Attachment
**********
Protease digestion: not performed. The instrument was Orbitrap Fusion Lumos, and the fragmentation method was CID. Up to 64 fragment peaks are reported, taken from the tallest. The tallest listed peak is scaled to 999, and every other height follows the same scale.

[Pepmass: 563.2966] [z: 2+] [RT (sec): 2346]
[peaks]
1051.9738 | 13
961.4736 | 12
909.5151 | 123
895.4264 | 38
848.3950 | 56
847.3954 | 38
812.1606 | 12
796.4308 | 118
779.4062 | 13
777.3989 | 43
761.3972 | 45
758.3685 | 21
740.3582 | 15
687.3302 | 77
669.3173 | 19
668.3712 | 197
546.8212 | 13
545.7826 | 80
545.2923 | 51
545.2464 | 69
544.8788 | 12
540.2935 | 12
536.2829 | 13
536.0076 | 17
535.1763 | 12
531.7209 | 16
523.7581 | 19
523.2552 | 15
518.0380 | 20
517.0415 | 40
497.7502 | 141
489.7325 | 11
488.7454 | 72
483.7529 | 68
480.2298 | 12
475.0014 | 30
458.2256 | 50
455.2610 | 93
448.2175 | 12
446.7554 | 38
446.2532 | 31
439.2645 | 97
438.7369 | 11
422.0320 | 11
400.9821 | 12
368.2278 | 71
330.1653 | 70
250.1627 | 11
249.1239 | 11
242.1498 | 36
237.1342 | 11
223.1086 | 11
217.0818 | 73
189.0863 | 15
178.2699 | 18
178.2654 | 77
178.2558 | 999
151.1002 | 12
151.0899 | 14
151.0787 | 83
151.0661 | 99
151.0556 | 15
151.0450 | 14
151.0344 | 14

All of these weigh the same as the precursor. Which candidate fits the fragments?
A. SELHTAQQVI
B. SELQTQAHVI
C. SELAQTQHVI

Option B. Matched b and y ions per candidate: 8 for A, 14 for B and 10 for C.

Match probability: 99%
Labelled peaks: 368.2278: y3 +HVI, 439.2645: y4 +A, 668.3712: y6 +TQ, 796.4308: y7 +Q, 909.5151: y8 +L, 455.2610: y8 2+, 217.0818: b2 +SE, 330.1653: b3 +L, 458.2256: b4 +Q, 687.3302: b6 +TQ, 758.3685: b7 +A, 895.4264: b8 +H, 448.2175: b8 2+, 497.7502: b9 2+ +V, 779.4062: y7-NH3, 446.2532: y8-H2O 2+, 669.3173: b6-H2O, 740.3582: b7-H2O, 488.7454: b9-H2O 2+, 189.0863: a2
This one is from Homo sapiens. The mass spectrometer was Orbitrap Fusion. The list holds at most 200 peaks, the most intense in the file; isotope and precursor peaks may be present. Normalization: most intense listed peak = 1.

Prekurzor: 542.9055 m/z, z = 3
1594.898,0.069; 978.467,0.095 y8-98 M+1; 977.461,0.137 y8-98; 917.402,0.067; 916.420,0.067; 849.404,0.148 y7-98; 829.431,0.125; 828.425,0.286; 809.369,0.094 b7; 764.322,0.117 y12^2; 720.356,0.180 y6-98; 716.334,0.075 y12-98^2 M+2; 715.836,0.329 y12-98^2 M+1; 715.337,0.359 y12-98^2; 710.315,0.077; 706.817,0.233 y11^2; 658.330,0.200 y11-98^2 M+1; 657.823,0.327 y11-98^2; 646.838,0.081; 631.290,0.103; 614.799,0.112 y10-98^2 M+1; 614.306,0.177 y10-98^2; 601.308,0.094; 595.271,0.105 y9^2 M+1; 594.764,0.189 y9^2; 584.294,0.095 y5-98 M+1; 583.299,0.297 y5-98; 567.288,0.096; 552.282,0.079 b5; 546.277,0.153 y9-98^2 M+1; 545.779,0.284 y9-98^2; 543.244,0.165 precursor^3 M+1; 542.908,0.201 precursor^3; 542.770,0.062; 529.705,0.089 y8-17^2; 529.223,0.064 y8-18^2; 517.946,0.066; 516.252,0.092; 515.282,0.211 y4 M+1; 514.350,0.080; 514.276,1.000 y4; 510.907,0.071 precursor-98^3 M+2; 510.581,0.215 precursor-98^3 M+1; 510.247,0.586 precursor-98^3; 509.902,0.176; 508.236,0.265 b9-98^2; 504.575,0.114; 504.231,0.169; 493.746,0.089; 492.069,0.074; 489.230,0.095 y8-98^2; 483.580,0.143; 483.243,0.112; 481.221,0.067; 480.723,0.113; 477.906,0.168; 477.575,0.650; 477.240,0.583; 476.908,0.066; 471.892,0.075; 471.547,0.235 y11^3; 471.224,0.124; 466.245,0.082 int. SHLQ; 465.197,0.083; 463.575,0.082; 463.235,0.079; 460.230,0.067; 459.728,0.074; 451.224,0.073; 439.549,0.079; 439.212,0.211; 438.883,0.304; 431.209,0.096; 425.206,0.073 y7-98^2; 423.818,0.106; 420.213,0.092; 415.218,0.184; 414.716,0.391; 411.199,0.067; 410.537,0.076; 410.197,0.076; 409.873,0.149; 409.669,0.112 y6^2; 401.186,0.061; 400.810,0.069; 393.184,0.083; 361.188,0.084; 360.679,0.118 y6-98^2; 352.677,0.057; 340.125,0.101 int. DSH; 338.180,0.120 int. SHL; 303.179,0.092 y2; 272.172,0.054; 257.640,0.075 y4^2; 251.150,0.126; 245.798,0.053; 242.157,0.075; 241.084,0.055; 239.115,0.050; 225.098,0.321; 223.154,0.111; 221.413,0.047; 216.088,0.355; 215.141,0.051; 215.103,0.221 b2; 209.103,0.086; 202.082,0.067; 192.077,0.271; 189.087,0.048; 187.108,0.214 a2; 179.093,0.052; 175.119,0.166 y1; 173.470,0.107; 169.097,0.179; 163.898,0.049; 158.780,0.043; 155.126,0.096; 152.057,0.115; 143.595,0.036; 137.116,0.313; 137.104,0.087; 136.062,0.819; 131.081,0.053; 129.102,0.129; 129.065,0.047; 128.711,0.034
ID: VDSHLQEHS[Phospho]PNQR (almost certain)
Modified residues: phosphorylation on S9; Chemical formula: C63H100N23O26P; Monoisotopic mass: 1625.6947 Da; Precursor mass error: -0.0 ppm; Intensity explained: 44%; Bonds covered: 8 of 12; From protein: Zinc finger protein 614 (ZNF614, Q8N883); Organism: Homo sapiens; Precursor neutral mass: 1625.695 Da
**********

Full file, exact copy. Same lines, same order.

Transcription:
Protease digestion: not performed. The instrument was Orbitrap Fusion Lumos, and the fragmentation method was CID. Up to 64 fragment peaks are reported, taken from the tallest. The tallest listed peak is scaled to 999, and every other height follows the same scale.

[Pepmass: 563.2966] [z: 2+] [RT (sec): 2346]
[peaks]
1051.9738 | 13
961.4736 | 12
909.5151 | 123
895.4264 | 38
848.3950 | 56
847.3954 | 38
812.1606 | 12
796.4308 | 118
779.4062 | 13
777.3989 | 43
761.3972 | 45
758.3685 | 21
740.3582 | 15
687.3302 | 77
669.3173 | 19
668.3712 | 197
546.8212 | 13
545.7826 | 80
545.2923 | 51
545.2464 | 69
544.8788 | 12
540.2935 | 12
536.2829 | 13
536.0076 | 17
535.1763 | 12
531.7209 | 16
523.7581 | 19
523.2552 | 15
518.0380 | 20
517.0415 | 40
497.7502 | 141
489.7325 | 11
488.7454 | 72
483.7529 | 68
480.2298 | 12
475.0014 | 30
458.2256 | 50
455.2610 | 93
448.2175 | 12
446.7554 | 38
446.2532 | 31
439.2645 | 97
438.7369 | 11
422.0320 | 11
400.9821 | 12
368.2278 | 71
330.1653 | 70
250.1627 | 11
249.1239 | 11
242.1498 | 36
237.1342 | 11
223.1086 | 11
217.0818 | 73
189.0863 | 15
178.2699 | 18
178.2654 | 77
178.2558 | 999
151.1002 | 12
151.0899 | 14
151.0787 | 83
151.0661 | 99
151.0556 | 15
151.0450 | 14
151.0344 | 14

All of these weigh the same as the precursor. Which candidate fits the fragments?
A. SELHTAQQVI
B. SELQTQAHVI
C. SELAQTQHVI

Option B. Matched b and y ions per candidate: 8 for A, 14 for B and 10 for C.

Match probability: 99%
Labelled peaks: 368.2278: y3 +HVI, 439.2645: y4 +A, 668.3712: y6 +TQ, 796.4308: y7 +Q, 909.5151: y8 +L, 455.2610: y8 2+, 217.0818: b2 +SE, 330.1653: b3 +L, 458.2256: b4 +Q, 687.3302: b6 +TQ, 758.3685: b7 +A, 895.4264: b8 +H, 448.2175: b8 2+, 497.7502: b9 2+ +V, 779.4062: y7-NH3, 446.2532: y8-H2O 2+, 669.3173: b6-H2O, 740.3582: b7-H2O, 488.7454: b9-H2O 2+, 189.0863: a2
This one is from Homo sapiens. The mass spectrometer was Orbitrap Fusion. The list holds at most 200 peaks, the most intense in the file; isotope and precursor peaks may be present. Normalization: most intense listed peak = 1.

Prekurzor: 542.9055 m/z, z = 3
1594.898,0.069; 978.467,0.095 y8-98 M+1; 977.461,0.137 y8-98; 917.402,0.067; 916.420,0.067; 849.404,0.148 y7-98; 829.431,0.125; 828.425,0.286; 809.369,0.094 b7; 764.322,0.117 y12^2; 720.356,0.180 y6-98; 716.334,0.075 y12-98^2 M+2; 715.836,0.329 y12-98^2 M+1; 715.337,0.359 y12-98^2; 710.315,0.077; 706.817,0.233 y11^2; 658.330,0.200 y11-98^2 M+1; 657.823,0.327 y11-98^2; 646.838,0.081; 631.290,0.103; 614.799,0.112 y10-98^2 M+1; 614.306,0.177 y10-98^2; 601.308,0.094; 595.271,0.105 y9^2 M+1; 594.764,0.189 y9^2; 584.294,0.095 y5-98 M+1; 583.299,0.297 y5-98; 567.288,0.096; 552.282,0.079 b5; 546.277,0.153 y9-98^2 M+1; 545.779,0.284 y9-98^2; 543.244,0.165 precursor^3 M+1; 542.908,0.201 precursor^3; 542.770,0.062; 529.705,0.089 y8-17^2; 529.223,0.064 y8-18^2; 517.946,0.066; 516.252,0.092; 515.282,0.211 y4 M+1; 514.350,0.080; 514.276,1.000 y4; 510.907,0.071 precursor-98^3 M+2; 510.581,0.215 precursor-98^3 M+1; 510.247,0.586 precursor-98^3; 509.902,0.176; 508.236,0.265 b9-98^2; 504.575,0.114; 504.231,0.169; 493.746,0.089; 492.069,0.074; 489.230,0.095 y8-98^2; 483.580,0.143; 483.243,0.112; 481.221,0.067; 480.723,0.113; 477.906,0.168; 477.575,0.650; 477.240,0.583; 476.908,0.066; 471.892,0.075; 471.547,0.235 y11^3; 471.224,0.124; 466.245,0.082 int. SHLQ; 465.197,0.083; 463.575,0.082; 463.235,0.079; 460.230,0.067; 459.728,0.074; 451.224,0.073; 439.549,0.079; 439.212,0.211; 438.883,0.304; 431.209,0.096; 425.206,0.073 y7-98^2; 423.818,0.106; 420.213,0.092; 415.218,0.184; 414.716,0.391; 411.199,0.067; 410.537,0.076; 410.197,0.076; 409.873,0.149; 409.669,0.112 y6^2; 401.186,0.061; 400.810,0.069; 393.184,0.083; 361.188,0.084; 360.679,0.118 y6-98^2; 352.677,0.057; 340.125,0.101 int. DSH; 338.180,0.120 int. SHL; 303.179,0.092 y2; 272.172,0.054; 257.640,0.075 y4^2; 251.150,0.126; 245.798,0.053; 242.157,0.075; 241.084,0.055; 239.115,0.050; 225.098,0.321; 223.154,0.111; 221.413,0.047; 216.088,0.355; 215.141,0.051; 215.103,0.221 b2; 209.103,0.086; 202.082,0.067; 192.077,0.271; 189.087,0.048; 187.108,0.214 a2; 179.093,0.052; 175.119,0.166 y1; 173.470,0.107; 169.097,0.179; 163.898,0.049; 158.780,0.043; 155.126,0.096; 152.057,0.115; 143.595,0.036; 137.116,0.313; 137.104,0.087; 136.062,0.819; 131.081,0.053; 129.102,0.129; 129.065,0.047; 128.711,0.034
ID: VDSHLQEHS[Phospho]PNQR (almost certain)
Modified residues: phosphorylation on S9; Chemical formula: C63H100N23O26P; Monoisotopic mass: 1625.6947 Da; Precursor mass error: -0.0 ppm; Intensity explained: 44%; Bonds covered: 8 of 12; From protein: Zinc finger protein 614 (ZNF614, Q8N883); Organism: Homo sapiens; Precursor neutral mass: 1625.695 Da